Drugs Used in Liver Transplant

  1. Neoral
  2. Tacrolimus
  3. Rapamune
  4. Corticosteroids
  5. Azathioprine
  6. Cellcept
  7. Myfortic
  8. Zenapax
  9. Simulect

Immunosuppressive Drugs

When your body detects the liver graft as a foreign body, your immune system will start an attack against this “invader”. Immunosuppressive drugs weaken the response of your immune system and prevent rejection of liver transplant. However, immunosuppressive drugs also may make you more susceptible to infections. The dose of immunosuppressive drugs required to preserve functioning transplanted organ will be reduced in the first months following the surgery, resulting in decreased risk of infection. However, the immune system will need to be suppressed even after long years of transplant surgery. Therefore, you should not skip a dose or reduce the amount of drugs without consulting your doctor first.

Not all the patients undergone a liver transplant surgery use all the drugs. Therefore you should not worry if any of the immunosuppressive drugs is not included in your regimen.

The general information provided below should not be considered your physician’s opinion and specialty but only complementary. Consult your physician for further details.

Many side effects of the drugs listed below may be removed by temporary reduction or cessation of the drug. However, the drug must not be reduced ceased without clear instructions of your physician.

If you have any doubts when you are pregnant, immediately consult your doctor or transplant team.

Neoral / Cyclosporine (Sandimmune / Neoral )

The effectiveness of cyclosporine results from inhibition of activation of T-lymphocytes (a type of white blood cell), preventing attacks to your new liver. Neoral is often orally administrated in combination with azathioprine and/or corticosteroids. The concentration of cyclosporine circulating in your body can be measured by a blood test and the results can be used when determining when and how to adjust the dose if necessary.

Neoral Use

  1. Neoral is taken daily with milk or apple juice at the same time of the day every 12 hours.
  2. On the check visit day, deliver the first sample before Neoral dose (C0) and the second after the 2 hours of Neoral dose.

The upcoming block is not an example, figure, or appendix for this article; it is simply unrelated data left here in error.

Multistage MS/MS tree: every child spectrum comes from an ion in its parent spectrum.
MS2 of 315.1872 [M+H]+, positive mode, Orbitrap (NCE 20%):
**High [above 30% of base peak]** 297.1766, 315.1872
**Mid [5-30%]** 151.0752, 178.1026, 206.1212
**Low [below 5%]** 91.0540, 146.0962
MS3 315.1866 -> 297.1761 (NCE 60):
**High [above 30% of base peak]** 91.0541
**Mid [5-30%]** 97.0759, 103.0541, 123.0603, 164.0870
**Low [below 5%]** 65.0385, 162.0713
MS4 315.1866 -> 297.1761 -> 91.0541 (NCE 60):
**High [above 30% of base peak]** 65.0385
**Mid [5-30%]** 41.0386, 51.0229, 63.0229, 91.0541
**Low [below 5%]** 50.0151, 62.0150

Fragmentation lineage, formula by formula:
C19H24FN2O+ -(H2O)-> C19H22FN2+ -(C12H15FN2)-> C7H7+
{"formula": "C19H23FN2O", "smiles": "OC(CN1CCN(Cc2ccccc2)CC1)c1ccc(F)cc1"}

3. Do not store the cyclosporine in the fridge. Store your drugs away from daylight in a cool and dry place.
  4. Neoral may interact with certain drugs used frequently. You must consult your doctor or transplant team before taking a new drug.

Side effects: Side effects include renal function anomalies, high blood pressure, gumhyperplasia, high blood glucose, hirsutism, and tremor. Most of these side effects can be avoided or reduced by reducing the dosage. You may not experience all or most of these side effects. The side effects will diminish in time when the dose is reduced.

Tacrolimus

As with cyclosporine, tacrolimus blocks the activation of T-lymphocytes and prevents them from attacking your new liver. Tacrolimus is often administrated in combination with azathioprine and/or corticosteroids. The concentration of tacrolimus circulating in your body can be measured by a blood test and the results can be used when determining when and how to adjust the dose if necessary.

Tacrolimus Use (capsules)

  1. Tacrolimus is taken daily with milk or apple juice at the same time of the day every 12 hours.
  2. On the check visit day, give your blood sample before taking Tacrolimus dose.
  3. The capsules should be taken at least 1 hour or 2-3 hours before the meal, or after 2-3 hours.

Side Effects: Side effects include renal dysfunction, high blood pressure, sleep disturbances, high levels of blood glucose, numbness and tingling of hands and feet, and tremor. Tacrolimus may interact with certain drugs used frequently. You must consult your doctor or transplant team before taking a new drug.Most of these side effects can be avoided or reduced by reducing the dosage. You may not experience all or most of these side effects. The side effects will diminish in time when the dose is reduced.Rapamune (SIROLIMUS) Sirolimus is a mTOR inhibitor that inhibits the B and T lymphocytes, white blood cells, responsible for rejection. Its activity is different from Neoral and Tacrolimus and thus does not cause most side effects of these drugs such as renal toxicity, diabetes, and high blood pressure. The concentration of sirolimus circulating in your body can be measured by a blood test and the results can be used when determining when and how to adjust the dose if necessary.

How to Use: This tablet is (usually) taken once a day at the same time with or without meals. If cyclosporine is also prescribed with sirolimus for you, take this drug four hours after taking the dose of cyclosporine.

Side Effects: The most common side effects include nausea, diarrhea, oral ulcer, and acne. The levels of blood cholesterol and triglyceride may elevate but this elevation is regulated in time. Also, blood platelet or white blood cell counts have been reported to decrease. Most of these side effects can be avoided or reduced by reducing the dosage.

Missed Dose: If you miss a dose of sirolimus, take the missed dose as soon as you remember. If it is almost time for the next dose, skip the missed dose and take your next dose at the regular time. Do not take two doses of sirolimus.

Corticosteroids (Wysolone - Prednisolone)